This class will include a live audio and full PowerPoint presentation. However, if you cannot make the scheduled event time, we will be sending the full class (BOTH the audio and PowerPoint) to all registrants the following day. When you sign up, include any questions you would like answered at the bottom of your registration form and J’net will cover as many as possible during the class.

Please note: You will receive Dial-in number and Access Code for the class the night before the event, as well as a link so you can download the presentation, from All Art Licensing. This is not an 800 number, so your standard long distance fees will apply.

Character Licensing (Emerging Artist/Beginner Level)

Wednesday, April 2nd, 2014 – 12 noon to 2 p.m. PST/3 p.m. – 5 p.m. EST

Price: $60 Register: HERE

This course is an introduction to character licensing for cartoonists, animators and illustrators. A lot of creators ask: “What can I do with my characters?” This class will show you some very practical and useful answers to this question. In this course, we will explore character licensing from the beginning first steps to the first signed contract. This class will teach you how to design characters to enhance their licensing potential, create exposure, leverage business opportunities, know when you are ready to license products and choose the product categories which are best for your characters. We will also cover the most important things to watch for and avoid. If you are more inclined to create characters, than designs, then this is the right class for you. Your characters make sense to you…now let me help you make sure they will appeal to the broadest possible audience.  With the right industry knowledge and strategic thinking, you can learn how to share them with the world.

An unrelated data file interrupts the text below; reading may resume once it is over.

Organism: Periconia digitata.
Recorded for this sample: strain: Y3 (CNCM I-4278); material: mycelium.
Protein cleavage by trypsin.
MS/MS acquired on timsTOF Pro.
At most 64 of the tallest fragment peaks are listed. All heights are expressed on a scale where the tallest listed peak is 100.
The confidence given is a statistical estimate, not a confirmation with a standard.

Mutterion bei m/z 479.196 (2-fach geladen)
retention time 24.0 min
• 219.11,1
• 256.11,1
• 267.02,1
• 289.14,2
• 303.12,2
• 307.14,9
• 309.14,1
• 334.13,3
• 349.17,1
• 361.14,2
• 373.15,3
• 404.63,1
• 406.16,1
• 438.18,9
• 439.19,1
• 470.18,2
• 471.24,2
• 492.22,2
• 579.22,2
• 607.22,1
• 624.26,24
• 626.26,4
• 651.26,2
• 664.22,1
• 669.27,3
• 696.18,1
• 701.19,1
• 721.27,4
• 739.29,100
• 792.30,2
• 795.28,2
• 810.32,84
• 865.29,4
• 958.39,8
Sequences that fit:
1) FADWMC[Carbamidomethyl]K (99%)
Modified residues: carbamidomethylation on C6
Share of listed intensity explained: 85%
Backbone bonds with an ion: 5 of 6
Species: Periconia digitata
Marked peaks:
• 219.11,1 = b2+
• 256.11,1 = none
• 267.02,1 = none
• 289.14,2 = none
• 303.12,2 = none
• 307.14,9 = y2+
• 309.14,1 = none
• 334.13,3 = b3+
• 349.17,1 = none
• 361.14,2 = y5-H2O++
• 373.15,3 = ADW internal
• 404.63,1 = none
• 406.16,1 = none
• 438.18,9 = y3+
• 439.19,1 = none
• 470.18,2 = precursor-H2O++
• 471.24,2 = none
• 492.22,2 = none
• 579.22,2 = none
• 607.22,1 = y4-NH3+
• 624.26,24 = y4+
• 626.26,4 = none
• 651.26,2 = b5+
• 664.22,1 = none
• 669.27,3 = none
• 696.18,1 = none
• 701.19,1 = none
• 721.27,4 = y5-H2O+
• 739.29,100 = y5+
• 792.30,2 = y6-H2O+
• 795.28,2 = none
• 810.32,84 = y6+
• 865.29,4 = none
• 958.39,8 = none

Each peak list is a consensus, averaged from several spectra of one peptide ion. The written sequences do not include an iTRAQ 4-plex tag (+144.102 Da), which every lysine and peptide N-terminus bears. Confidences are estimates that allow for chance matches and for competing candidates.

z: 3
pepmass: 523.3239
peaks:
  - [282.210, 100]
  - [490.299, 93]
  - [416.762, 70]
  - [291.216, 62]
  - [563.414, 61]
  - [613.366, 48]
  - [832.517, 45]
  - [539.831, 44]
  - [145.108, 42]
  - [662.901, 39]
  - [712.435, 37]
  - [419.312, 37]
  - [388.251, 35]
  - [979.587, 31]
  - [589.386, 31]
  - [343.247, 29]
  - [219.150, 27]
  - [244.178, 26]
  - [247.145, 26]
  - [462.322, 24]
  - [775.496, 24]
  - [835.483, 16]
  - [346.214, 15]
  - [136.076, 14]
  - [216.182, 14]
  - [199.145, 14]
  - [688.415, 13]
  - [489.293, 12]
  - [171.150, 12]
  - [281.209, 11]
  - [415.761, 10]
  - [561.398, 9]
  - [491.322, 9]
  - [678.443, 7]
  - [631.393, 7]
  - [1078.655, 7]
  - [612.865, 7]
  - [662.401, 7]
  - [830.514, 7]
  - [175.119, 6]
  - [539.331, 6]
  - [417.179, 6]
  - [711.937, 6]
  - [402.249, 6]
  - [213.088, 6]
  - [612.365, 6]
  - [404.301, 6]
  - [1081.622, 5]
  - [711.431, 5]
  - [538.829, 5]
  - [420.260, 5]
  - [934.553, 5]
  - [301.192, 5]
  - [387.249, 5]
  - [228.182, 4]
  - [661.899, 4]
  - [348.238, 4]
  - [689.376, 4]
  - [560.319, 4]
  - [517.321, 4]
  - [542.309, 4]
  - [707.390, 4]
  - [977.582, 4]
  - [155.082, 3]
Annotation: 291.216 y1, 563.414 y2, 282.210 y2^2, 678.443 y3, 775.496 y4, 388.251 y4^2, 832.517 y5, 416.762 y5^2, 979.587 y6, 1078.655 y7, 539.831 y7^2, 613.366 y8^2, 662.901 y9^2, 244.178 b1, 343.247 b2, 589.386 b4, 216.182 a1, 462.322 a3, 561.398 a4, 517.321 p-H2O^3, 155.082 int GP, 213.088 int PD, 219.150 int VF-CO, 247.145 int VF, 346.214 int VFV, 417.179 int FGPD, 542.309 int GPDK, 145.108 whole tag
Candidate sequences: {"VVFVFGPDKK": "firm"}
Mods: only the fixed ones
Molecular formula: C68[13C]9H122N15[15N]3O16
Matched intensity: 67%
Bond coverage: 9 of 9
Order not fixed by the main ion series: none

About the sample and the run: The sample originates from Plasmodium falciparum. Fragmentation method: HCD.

This 2-hour class will include a live audio and full PowerPoint presentation. However, if you cannot make the scheduled event time, we will be sending the full class (BOTH the audio and PowerPoint) to all registrants the following day. When you sign up, include any questions you would like answered at the bottom of your registration form and J’net will cover as many as possible during the class.

Please note: You will receive Dial-in number and Access Code for the class the night before the event, as well as a link so you can download the presentation, from All Art Licensing. This is not an 800 number, so your standard long distance fees will apply.